You’ve had a very successful career in the National Guard. What did you find attractive about service? What advice would you give a physician who is considering serving? The most attractive aspect is that they paid for my education. The military and specifically the National Guard has been MetroDoctors

The Journal of the Twin Cities Medical Society

and continues to be a tremendous influence in my life. I am old enough to have a Vietnam draft card and saw the unfair practice of sending Black and Brown young men to the front line while those I matriculated with at my white high school got deferments. Despite that, the meritocracy provides some semblance of fairness to ascend the leadership ladder. It is not perfect but there are persons to be held accountable. I would encourage anyone to join the military, not just the young. Our country would benefit from those already blessed with skills. But as I alluded, your education will be paid for if in training. In medicine we always talk about a life of service. Well… serving in the military is the ultimate. To this day I continue to serve as a retired general officer at the local and national level. The rewards for such a career are fulfilling.

How has your work in the military affected your approach to patient care in a civilian setting? To tell you the truth, my civilian trauma experience was more beneficial to the military. Having deployed six times, I was an asset not only as a surgeon but also as an instructor. As a Flight Surgeon we are considered Occupational Medicine physicians in the military. Of course it is more aligned with flying, but holistically I tend to consider the downstream effect of my interventions and what they may cause, than what I was trained to consider from my ENT training. Years ago, I also developed a pre-surgical checklist just as we did for flight planning and pre-flight. Those have now morphed into having briefs and time-outs. Overall patient care is patient care. The military has always used physician extenders, mainly physician assistants, which has also increased in our civilian practices. Maybe we should look to the military for innovation.

You continue to provide care in both the VA and community settings. Are there differences in the types of patients or problems you see? Patients at the VA are older, wiser, and loyal — which translates to compliant. I love hearing their stories which is a large part of their coming to see you in the first place. We need to give them that time. Yes, it cuts down on productivity, but it does help with outcomes. We are losing our WWII and Korean Vets; it is an honor to treat our “greatest generation.” Our Vietnam Vets faced many difficulties as well that may have some relationship to Otolaryngology. Same as the Gulf War and our Afghanistan and Iraqi Vets. We are now looking at Burn Pit Exposure that may be just as important as Agent Orange and Gulf War Syndrome.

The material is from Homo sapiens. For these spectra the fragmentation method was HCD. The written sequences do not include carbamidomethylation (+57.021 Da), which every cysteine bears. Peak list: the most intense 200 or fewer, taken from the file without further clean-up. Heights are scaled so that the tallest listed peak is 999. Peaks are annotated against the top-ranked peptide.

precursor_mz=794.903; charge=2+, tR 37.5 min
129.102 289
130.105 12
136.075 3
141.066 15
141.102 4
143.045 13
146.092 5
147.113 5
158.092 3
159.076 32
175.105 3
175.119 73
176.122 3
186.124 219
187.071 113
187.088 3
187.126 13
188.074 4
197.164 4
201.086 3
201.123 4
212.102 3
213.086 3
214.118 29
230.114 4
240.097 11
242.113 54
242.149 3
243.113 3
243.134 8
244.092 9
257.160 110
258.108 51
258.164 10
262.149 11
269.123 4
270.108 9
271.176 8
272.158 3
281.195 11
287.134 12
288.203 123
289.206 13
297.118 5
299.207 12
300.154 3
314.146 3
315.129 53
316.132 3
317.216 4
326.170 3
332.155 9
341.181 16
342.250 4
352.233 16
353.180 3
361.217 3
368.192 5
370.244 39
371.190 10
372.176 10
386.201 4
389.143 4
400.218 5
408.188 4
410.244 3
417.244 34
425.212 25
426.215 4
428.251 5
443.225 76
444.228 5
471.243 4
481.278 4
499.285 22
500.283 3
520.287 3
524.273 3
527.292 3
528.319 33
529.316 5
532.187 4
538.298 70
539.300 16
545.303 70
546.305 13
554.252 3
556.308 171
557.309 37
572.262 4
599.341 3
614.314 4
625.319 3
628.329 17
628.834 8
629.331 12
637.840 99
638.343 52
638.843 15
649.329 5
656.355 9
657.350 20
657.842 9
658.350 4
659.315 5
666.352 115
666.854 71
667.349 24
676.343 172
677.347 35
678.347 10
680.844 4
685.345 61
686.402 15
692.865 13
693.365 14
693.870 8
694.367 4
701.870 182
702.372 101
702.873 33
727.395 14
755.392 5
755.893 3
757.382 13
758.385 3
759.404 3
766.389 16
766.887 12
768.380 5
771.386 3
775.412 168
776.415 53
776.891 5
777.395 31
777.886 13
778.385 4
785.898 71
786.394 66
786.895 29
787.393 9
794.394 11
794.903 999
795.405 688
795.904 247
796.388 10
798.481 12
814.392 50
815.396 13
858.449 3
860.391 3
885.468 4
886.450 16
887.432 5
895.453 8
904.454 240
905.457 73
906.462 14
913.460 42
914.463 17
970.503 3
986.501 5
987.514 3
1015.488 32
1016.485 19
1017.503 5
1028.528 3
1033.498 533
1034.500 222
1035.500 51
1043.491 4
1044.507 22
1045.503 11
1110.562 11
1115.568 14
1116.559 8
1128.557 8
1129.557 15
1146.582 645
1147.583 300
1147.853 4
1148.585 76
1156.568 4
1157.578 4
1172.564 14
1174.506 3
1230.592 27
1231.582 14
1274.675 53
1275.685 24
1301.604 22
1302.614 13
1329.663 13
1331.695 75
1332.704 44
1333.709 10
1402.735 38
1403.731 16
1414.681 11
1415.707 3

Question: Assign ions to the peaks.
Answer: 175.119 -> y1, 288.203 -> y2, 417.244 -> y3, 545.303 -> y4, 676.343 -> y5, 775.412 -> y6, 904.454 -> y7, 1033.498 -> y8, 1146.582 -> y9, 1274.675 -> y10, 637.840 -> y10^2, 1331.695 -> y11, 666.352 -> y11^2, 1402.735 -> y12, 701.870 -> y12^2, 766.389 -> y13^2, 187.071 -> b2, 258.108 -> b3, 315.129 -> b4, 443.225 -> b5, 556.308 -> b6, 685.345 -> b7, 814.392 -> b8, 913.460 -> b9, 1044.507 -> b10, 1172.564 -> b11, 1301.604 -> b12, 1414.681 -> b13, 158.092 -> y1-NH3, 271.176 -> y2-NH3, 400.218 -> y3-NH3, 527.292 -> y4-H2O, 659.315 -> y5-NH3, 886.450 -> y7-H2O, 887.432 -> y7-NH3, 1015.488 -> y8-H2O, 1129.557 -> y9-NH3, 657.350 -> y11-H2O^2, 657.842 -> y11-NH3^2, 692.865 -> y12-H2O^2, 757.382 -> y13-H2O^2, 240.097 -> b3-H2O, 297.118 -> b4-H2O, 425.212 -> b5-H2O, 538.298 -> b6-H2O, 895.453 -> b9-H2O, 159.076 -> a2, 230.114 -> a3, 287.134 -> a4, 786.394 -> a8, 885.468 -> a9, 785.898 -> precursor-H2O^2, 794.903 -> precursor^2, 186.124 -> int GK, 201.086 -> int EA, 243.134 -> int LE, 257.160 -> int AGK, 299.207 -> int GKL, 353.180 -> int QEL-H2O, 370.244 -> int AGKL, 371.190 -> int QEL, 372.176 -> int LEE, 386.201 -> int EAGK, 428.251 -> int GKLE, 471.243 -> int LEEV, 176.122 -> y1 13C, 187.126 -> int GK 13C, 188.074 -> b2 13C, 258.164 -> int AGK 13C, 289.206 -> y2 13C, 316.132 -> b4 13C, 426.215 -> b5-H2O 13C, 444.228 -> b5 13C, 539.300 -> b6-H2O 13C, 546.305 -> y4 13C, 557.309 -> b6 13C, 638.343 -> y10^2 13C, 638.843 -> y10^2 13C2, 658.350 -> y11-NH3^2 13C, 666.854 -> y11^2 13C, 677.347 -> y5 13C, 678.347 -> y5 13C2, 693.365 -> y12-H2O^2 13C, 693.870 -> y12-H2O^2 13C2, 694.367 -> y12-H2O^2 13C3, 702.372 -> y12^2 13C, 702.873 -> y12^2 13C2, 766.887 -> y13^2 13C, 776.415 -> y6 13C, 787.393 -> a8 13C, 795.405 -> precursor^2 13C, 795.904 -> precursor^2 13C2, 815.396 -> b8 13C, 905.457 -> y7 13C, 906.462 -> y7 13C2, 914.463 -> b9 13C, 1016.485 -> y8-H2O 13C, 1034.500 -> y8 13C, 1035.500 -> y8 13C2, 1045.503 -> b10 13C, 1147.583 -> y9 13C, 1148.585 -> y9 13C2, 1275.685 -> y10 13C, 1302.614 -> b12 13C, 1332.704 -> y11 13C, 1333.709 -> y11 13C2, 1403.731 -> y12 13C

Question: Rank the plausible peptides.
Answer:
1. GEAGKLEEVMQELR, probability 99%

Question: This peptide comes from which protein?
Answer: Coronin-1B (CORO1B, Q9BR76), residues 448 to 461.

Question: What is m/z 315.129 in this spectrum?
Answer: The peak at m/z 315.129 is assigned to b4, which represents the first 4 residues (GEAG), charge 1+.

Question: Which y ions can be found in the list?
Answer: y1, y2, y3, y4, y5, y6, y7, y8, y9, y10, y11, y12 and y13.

(Continued on page 10)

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Physician Advocacy and Volunteerism Colleague Interview (Continued from page 9)

What do you find most rewarding in treating pediatric patients? Fortunately, a majority of the kids I have treated have facial deformities that could be corrected or at least improved. I was at a MN Wild game and a mom walked up to me with her 13-year-old son who I corrected coronal synostosis. Talk about rewarding! There are some cancer- and trauma-related deformities that encompass the entire family and you and your team are committed to the best outcome possible. But you have to be honest about the situation which hurts you as much as them.

You’ve had an interesting career — DDS, ENT, Major General, MN National Guard. What drives your passion? I would say the desire to learn combined with service. I usually joke about being a slow learner. But that is one of the characteristics we ask our medical applicants to demonstrate, “lifelong learning.” That was instilled in me from my mother and father. I was fortunate to have their support to try things, make mistakes, learn from them, and eventually make my way. The service part is easy. What else are we to do in life if it is not to serve others?

What responsibilities do physicians have to the community, outside of the exam room? That is all about service again. There is a saying that you should always leave a place better than you found it. That is colloquialism for whatever your responsibility is or was, improve upon it so those who follow on will be successful. Our communities are an example of that. There are many organizations that being a physician lends credibility to help in several different spaces, not just health care but that is an easy one to build upon. Be it at churches, the YMCA, Big Brothers, area high schools, or neighborhood clinics, having someone who looks like them can make a big difference in a child’s life. Especially one who has not seen what he can be. At this moment there is a significant blood shortage. This affects our entire metro, but it especially affects the Black community, and more specifically our sickle cell population. We are promoting blood drives at several of the facilities mentioned above. With the murder of George Floyd, one of my fraternities has created a liaison with the business community to improve many of the disparities that are so prevalent across our country, health care to name one.These are time commitments that do not register as RVU’s. This is an important issue. As an Assistant Professor at the University none of this work is credited toward 10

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productivity within your department. This work is usually left to the interested party where important advances can be attained but because it is not academic no credit is gained. Over the past years I have seen admissions criteria change, AOA is now invitational, so it is only a matter of time until promotion will be more inclusive.